Architect Jody Zeringue utilized the light in designing his lake vista home
It is all about the light in the new home architect Jody Zeringue, AIA, designed and built in Lake Vista in 2010. “I love the way the light diffuses throughout the house,” explains Zeringue, a principal in the New Orleans firm of SCNZ Architects LLC. “Even in the center of the house it never feels dark or closed off. I also like how the light filters down from the clerestory windows, so you get light from above and views and light from windows and doors in all directions, giving it an airy and open feeling.” He continues, “because this double-height space was the main organizing element of the house, I wanted to do something different with the ceiling material, so this is the one spot beaded board was used, which echoes the rhythm of the wood floors below and ties into the beaded board soffits of the porches at both ends of this space.”
Located on a quiet street where the front of the houses face the park-like setting and driveways and garages face the streets, Zeringue is quick to point out that he has easy access to City Park and the Lakefront. “I love living in such a green area with many mature trees and shrubs, not to mention the unique lanes that weave through the area giving access to the radial parks,” he says.
The picture-perfect architecture fits neatly on the pie-shaped lot and definitely showcases the talent of the young architect. It isn’t the usual cookie-cutter replica of the two-story historic houses that have been built since Hurricane Katrina; instead it’s a fresh approach to something truly new. “The house has a basis in both the vernacular architecture of the Gulf Coast and the Arts & Crafts Style, with the result being a modern take on those styles,” Zeringue says.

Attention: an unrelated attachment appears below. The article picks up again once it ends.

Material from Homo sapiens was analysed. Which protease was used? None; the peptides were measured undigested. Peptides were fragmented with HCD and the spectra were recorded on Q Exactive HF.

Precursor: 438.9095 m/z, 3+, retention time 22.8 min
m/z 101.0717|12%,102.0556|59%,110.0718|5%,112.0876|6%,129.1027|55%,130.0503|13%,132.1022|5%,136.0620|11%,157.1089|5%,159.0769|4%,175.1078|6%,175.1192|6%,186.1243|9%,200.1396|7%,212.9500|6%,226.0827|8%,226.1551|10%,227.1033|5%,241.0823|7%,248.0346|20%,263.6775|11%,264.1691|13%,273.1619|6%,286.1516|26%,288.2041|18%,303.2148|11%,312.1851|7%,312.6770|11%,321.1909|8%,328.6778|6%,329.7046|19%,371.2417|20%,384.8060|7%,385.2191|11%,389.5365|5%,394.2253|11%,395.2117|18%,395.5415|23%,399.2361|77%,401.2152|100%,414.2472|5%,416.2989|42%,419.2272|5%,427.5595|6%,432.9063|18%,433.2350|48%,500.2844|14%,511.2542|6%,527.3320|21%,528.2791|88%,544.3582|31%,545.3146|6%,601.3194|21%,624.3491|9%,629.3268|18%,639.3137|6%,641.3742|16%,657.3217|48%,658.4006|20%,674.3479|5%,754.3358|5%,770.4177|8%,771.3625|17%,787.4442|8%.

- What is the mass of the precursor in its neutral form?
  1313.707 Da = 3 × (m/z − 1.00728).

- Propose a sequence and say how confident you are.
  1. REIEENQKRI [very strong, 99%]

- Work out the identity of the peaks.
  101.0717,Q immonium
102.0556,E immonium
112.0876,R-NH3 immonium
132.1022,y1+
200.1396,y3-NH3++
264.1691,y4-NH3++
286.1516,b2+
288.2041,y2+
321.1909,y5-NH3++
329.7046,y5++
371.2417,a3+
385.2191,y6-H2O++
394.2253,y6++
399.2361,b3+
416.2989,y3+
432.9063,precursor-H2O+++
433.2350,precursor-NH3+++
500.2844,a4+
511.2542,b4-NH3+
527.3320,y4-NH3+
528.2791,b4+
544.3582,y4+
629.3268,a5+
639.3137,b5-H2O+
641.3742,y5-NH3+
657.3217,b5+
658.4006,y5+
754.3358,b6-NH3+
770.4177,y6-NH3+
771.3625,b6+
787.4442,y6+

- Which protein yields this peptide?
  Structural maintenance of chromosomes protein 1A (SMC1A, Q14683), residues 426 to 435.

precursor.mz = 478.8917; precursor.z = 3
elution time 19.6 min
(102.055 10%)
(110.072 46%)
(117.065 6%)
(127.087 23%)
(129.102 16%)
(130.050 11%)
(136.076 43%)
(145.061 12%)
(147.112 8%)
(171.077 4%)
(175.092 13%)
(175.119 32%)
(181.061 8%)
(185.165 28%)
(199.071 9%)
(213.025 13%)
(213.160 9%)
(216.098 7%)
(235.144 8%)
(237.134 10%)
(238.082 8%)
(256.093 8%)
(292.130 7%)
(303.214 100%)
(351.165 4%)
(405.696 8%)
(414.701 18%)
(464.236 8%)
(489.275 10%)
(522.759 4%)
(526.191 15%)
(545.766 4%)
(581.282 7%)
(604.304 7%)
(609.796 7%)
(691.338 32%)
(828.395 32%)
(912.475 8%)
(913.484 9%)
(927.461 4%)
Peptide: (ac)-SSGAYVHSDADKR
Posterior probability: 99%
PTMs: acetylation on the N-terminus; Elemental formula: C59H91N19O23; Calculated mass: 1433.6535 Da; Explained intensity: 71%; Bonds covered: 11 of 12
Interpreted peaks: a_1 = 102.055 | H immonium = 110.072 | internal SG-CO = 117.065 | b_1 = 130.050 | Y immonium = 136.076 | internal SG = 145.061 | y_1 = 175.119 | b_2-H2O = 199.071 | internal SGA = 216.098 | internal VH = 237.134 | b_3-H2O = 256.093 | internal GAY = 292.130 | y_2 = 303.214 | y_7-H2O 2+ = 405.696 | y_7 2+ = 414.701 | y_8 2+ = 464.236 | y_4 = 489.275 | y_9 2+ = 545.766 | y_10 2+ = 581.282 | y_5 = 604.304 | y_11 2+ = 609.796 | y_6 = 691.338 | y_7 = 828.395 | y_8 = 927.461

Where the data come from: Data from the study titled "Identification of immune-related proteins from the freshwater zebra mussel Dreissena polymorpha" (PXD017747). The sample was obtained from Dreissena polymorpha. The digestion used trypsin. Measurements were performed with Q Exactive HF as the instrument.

He then points out some of the special features of the design. “I was sensitive to address the unique site concerns of Lake Vista; namely, my lot has two front yards. The east-west orientation of the long axis of the lot provided the opportunity for the use of clerestory windows on the north and south facades, while the street side façade was more about the arrival sequence of creating a private courtyard in the space nestled between the garage, master bedroom and study,” he says. “The park side façade features a large porch facing the big oak tree, which serves more of the traditional New Orleans public front porch function.”
Ever aware of wanting to include fresh details to blend with the more traditional elements of the design of the home, Zeringue says, “Some of the modern details I was able to integrate in the design include the stainless steel in the guard rails of the stairway, with the more traditional elements such as a beaded board ceiling in the center hall and coffered ceiling in the living room.”
Zeringue also paid close attention to addressing energy saving features by using solar panels along the south-facing roof. “The solar panels along with the use of natural light instead of electric light during the daylight hours, the use of radiant barriers and thermally efficient windows help to reduce the energy consumption,” he says.
“I really enjoy my home and the open, light feeling I get from the moment I walk in,” he says. “I loved the challenge of integrating the features that were important to me into a design that also addressed the concerns of the site, and having lived here for four years I’m very happy with the decisions I made and how it turned out.”